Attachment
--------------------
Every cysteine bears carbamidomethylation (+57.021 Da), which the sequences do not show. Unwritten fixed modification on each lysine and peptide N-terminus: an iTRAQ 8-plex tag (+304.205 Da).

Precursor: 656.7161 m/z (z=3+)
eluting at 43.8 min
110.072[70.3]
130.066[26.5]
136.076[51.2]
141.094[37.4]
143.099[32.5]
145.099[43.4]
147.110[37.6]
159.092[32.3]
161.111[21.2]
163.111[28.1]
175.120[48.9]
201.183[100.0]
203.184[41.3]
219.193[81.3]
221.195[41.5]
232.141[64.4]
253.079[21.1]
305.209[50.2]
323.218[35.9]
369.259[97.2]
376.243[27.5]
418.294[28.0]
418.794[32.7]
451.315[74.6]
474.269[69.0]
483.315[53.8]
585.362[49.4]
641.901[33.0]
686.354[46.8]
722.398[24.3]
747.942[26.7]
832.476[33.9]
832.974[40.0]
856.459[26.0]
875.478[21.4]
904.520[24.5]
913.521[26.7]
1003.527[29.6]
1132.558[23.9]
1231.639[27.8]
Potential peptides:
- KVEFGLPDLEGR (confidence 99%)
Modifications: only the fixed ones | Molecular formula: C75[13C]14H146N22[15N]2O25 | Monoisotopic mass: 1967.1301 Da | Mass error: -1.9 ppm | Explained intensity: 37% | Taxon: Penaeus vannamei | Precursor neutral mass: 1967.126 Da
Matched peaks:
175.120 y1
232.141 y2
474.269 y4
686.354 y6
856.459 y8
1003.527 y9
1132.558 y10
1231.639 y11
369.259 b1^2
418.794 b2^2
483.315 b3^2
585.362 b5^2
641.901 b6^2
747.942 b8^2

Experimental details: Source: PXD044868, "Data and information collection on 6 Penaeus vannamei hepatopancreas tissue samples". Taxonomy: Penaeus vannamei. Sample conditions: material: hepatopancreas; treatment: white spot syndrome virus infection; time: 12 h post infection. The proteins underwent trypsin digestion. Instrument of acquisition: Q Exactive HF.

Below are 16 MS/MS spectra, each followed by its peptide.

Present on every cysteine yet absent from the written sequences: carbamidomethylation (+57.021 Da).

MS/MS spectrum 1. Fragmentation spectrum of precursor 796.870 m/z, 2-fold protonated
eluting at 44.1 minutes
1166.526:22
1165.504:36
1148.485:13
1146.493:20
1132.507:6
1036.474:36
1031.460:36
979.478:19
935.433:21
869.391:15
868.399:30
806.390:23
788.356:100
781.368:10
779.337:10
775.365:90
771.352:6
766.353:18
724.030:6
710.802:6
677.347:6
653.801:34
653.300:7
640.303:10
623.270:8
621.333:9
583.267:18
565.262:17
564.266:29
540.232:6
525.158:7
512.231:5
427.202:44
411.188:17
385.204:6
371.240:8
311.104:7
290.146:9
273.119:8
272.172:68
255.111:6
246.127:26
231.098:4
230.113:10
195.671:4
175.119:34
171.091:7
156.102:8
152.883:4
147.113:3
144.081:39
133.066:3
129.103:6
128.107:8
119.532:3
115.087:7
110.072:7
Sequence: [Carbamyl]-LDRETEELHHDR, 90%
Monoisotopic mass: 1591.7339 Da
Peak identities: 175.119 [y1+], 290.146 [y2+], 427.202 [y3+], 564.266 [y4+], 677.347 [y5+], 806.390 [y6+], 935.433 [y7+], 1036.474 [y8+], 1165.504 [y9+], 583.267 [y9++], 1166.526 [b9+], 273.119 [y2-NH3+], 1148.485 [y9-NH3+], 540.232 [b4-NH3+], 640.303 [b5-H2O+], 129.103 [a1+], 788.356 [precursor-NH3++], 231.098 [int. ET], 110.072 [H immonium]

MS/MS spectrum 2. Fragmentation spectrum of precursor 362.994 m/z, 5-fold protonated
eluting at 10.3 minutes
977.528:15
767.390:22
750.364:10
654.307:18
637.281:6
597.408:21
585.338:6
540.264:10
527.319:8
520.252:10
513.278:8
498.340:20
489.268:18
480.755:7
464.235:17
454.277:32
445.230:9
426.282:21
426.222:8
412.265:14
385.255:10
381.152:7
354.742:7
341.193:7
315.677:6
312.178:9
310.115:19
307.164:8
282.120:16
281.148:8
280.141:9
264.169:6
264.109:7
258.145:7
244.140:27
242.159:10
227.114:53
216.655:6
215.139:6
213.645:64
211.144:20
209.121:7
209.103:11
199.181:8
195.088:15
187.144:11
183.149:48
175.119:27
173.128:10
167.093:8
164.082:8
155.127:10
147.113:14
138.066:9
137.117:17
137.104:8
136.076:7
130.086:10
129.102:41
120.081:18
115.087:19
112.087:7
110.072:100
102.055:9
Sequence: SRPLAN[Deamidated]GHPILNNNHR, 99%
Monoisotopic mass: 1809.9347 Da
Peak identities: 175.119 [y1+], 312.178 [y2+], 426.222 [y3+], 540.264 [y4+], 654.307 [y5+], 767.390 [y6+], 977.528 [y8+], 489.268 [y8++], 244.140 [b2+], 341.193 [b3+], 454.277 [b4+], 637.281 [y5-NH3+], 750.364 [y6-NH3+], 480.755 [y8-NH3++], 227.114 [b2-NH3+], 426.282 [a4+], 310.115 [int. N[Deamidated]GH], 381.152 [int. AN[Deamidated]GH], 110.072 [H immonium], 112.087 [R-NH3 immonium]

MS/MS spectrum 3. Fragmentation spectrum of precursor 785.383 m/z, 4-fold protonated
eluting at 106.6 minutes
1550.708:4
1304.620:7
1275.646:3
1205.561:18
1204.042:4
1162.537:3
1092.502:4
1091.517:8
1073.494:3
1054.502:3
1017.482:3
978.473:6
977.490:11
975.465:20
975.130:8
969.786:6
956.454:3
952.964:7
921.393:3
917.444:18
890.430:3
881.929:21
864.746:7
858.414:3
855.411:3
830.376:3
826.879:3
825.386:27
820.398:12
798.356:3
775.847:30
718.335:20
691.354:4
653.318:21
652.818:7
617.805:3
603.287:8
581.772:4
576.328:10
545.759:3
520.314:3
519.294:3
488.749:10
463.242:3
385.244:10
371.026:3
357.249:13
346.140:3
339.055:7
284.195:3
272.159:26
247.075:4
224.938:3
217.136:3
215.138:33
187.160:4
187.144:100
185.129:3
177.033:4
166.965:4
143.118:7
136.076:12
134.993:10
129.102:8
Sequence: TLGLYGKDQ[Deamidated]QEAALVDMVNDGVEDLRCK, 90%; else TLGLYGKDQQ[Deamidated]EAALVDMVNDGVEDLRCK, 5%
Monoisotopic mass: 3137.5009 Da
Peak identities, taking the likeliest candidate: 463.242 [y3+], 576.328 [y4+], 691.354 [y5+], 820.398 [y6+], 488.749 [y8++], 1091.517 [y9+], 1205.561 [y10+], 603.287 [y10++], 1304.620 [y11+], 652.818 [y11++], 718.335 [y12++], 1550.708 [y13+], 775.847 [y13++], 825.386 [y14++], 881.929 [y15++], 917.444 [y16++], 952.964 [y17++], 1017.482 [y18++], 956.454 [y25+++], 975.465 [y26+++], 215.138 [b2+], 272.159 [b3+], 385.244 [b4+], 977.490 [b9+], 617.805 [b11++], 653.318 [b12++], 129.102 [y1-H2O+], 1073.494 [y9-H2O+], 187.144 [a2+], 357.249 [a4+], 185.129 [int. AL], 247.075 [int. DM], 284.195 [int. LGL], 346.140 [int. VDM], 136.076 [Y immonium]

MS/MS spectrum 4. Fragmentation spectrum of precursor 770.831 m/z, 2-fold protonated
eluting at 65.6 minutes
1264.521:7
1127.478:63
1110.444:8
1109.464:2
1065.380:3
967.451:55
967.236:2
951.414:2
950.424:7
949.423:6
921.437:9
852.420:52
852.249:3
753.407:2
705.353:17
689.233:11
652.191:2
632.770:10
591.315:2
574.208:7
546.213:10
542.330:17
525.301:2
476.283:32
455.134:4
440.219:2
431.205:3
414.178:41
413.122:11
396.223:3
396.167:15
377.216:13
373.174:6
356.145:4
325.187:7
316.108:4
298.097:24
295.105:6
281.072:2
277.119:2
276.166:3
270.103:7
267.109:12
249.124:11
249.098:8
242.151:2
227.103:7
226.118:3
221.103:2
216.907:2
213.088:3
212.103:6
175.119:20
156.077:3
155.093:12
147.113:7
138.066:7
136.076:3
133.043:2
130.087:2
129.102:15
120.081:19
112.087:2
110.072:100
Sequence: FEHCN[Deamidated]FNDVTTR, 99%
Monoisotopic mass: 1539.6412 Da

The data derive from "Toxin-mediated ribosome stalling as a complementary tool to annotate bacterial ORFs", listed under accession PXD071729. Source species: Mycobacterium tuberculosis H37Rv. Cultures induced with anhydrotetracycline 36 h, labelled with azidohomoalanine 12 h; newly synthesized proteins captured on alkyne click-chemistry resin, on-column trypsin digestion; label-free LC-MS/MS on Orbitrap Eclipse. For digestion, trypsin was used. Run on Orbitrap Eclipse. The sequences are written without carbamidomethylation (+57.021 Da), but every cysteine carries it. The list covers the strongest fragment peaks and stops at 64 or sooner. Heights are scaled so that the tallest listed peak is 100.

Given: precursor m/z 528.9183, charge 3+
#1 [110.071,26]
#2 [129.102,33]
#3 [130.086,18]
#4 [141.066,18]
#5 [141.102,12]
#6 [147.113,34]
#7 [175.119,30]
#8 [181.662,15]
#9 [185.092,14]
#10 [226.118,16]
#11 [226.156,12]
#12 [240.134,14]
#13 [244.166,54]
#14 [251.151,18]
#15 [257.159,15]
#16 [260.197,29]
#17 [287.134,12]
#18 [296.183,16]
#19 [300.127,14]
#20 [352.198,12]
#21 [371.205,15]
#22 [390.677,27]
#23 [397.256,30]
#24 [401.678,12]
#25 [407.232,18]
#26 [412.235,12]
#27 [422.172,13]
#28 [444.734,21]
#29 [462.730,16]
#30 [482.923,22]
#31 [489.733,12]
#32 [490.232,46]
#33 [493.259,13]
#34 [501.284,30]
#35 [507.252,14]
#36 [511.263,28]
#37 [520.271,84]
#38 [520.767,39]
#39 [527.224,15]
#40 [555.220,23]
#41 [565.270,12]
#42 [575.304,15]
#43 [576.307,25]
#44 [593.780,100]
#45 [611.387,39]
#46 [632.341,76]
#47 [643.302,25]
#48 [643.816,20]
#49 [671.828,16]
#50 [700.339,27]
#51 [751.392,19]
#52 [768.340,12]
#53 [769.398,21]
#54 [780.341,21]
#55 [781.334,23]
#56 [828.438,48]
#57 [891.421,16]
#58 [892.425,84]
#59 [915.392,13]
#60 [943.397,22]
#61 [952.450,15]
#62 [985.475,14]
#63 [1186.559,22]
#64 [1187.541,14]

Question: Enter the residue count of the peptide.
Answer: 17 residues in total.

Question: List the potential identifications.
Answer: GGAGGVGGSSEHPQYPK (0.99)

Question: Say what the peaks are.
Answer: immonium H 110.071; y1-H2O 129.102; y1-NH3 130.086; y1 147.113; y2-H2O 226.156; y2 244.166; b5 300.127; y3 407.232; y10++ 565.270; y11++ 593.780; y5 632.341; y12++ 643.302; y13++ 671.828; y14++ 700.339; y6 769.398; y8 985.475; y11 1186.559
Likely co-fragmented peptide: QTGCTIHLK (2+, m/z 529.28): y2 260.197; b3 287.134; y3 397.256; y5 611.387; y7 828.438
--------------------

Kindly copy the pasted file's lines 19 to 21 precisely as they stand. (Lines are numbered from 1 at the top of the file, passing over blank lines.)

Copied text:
232.141[64.4]
253.079[21.1]
305.209[50.2]